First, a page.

Say this much for Roberto Micheletti: The Honduran coup leader, who refuses to let deposed President Manuel Zelaya back into the country, has at least turned Washington and Venezuelan President Hugo Chávez into diplomatic bedfellows. But can the Honduran crisis, as many are beginning to suggest, make acrimonious relations between the U.S. and Venezuela chummy again?
It's true that the ouster of Zelaya, who was flown into forced exile on June 28 by the Honduran military, has given Chávez and the Obama Administration some rare common ground. The world has denounced the coup as an affront to democratic norms and demanded that Zelaya be returned to office. The U.S. and Venezuela, which only last month returned their ambassadors to each other's capitals after pulling them out last year, agree that booting the democratically elected President out of his country at gunpoint in his pajamas was, as Chávez said, a "troglodyte" way of getting rid of the leader, even if Zelaya had flouted his own constitution.
Since then, the U.S., which needs Venezuela's oil, and Venezuela, which needs the U.S. oil market, have been on the same page, much to the rest of the hemisphere's surprise. U.S. Secretary of State Hillary Clinton has brought Zelaya and Micheletti into talks mediated by Costa Rican President Oscar Arias in hopes of finding a peaceful way to let Zelaya, a close Chávez ally, serve out the last half-year of his term. The left-wing and usually anti-U.S. Chávez has encouraged President Obama's involvement and even his leadership in restoring Zelaya to Tegucigalpa, the Honduran capital. "Obama," Chávez said last week, "do something."
Yet even that appeal was a not-so-veiled barb from Chávez. It was mild, admittedly, compared with the epithets he's thrown at Yanqui Presidents in the past, but it indicated the still narrow limits of U.S.-Venezuelan bonhomie. But Chávez is still going after the U.S. on his hours-long Sunday television show, Alo Presidente! (This week he repeated his claim that the CIA was somehow involved in the Honduran coup and warned Obama not to try to "trick us with ambiguous discourse or a smile.") And in Washington, even as she was aiding Zelaya's cause last week, Clinton sat down for an interview with Globovisión, an intensely anti-Chávez Venezuelan news network that backed a failed 2002 coup attempt against him. Asked about Chávez's recent threats to shut down Globovisión, Clinton said that suppressing opposition media is "not a way to run a democracy." That set off the Chávez government, which issued a statement calling Clinton's remarks "aggressive" and "disrespectful."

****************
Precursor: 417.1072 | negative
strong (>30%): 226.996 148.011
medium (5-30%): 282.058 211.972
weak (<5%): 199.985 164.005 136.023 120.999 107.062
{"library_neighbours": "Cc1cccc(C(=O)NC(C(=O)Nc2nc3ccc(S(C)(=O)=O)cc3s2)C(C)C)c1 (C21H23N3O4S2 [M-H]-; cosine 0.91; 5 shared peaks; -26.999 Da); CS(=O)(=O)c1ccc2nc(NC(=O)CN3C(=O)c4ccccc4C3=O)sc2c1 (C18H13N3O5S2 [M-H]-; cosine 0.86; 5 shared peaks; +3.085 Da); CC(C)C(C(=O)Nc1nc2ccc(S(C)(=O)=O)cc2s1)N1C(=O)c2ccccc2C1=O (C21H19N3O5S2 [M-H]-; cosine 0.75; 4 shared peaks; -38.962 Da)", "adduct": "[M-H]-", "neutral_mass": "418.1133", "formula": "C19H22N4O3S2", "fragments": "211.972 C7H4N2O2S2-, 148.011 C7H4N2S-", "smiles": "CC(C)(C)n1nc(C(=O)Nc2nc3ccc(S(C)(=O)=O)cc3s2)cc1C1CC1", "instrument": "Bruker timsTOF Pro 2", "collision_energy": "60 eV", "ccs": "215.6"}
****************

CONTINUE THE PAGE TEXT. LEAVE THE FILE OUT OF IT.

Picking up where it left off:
The Globovisión flap actually offers useful lessons in how the U.S. and Venezuela, the standard bearer of the Latin left, can bridge their Caribbean-size divide and help thaw the hemisphere's cold-war air. Clinton gave Globovisión an interview in no small part because the network has been on the receiving end of what it complains are the autocratic tactics of Chávez, who critics say has undermined Venezuela's democratic institutions even though he's been democratically elected three times since taking power a decade ago. This month his government is set to revoke the licenses of a massive swath of private radio and TV stations and is promoting a bill to criminalize material deemed "offensive" or "destabilizing" code, say opponents, for anything critical of Chávez and his "21st century socialism." (Chavistas insist the licenses are being withdrawn for purely technical reasons and that the Venezuelan media are still free to criticize the government.)
Still, Clinton might have chosen a smarter channel for voicing those concerns. Globovisión's gratuitous anti-Chávez crusade is hardly a paragon of media professionalism. At a time when Clinton is condemning the Honduran coup, it rankles Chavistas that she'd promote a network that unabashedly backed a similar overthrow attempt seven years ago. Obama reached out to an often hostile Arab world by granting his first foreign media interview as President to al-Jazeera. Clinton's comments may have resonated in Venezuela and Latin America more effectively had she shared them with Telesur or other state-run Venezuelan TV.
Perhaps more important, the Globovisión feud points to how the U.S. and Venezuela can prod each other to better hemispheric images during the Honduran crisis. The "do something" remark was vintage Chávez, but it also reflected a growing concern in the hemisphere and beyond that Obama isn't exerting enough pressure on Micheletti, and therefore may not be as committed as he has declared to reversing Washington's long history of aiding military coups against leaders who aren't necessarily U.S allies. Likewise, Chávez needs to realize that his calls for Micheletti's regime to respect the democratic process in Honduras have thrown a brighter spotlight on the democratic process in Venezuela and that Clinton's remarks, however "disrespectful," might be sound advice for any government.
At least Washington and Caracas are talking again. Diplomats say Venezuelan Foreign Minister Nicolás Maduro has made an effort to reach out to the Obama Administration. On the U.S. side, much of the credit goes to Thomas Shannon, outgoing Assistant Secretary of State for Western Hemisphere Affairs. Shannon, appointed in 2005, worked to alter President George W. Bush's dark first-term relations with Latin America, when Chávez called Bush "the devil" in large part because the White House had tacitly backed the 2002 coup attempt. As a result, the Latin left has less anti-Yanqui fodder to ignite. Shannon's nominated successor, Arturo Valenzuela, should have an easier time as a result. Still, even if the Honduran crisis has made them temporary allies, making U.S.-Venezuela relations permanently chévere or swell will be one of Valenzuela's toughest tasks.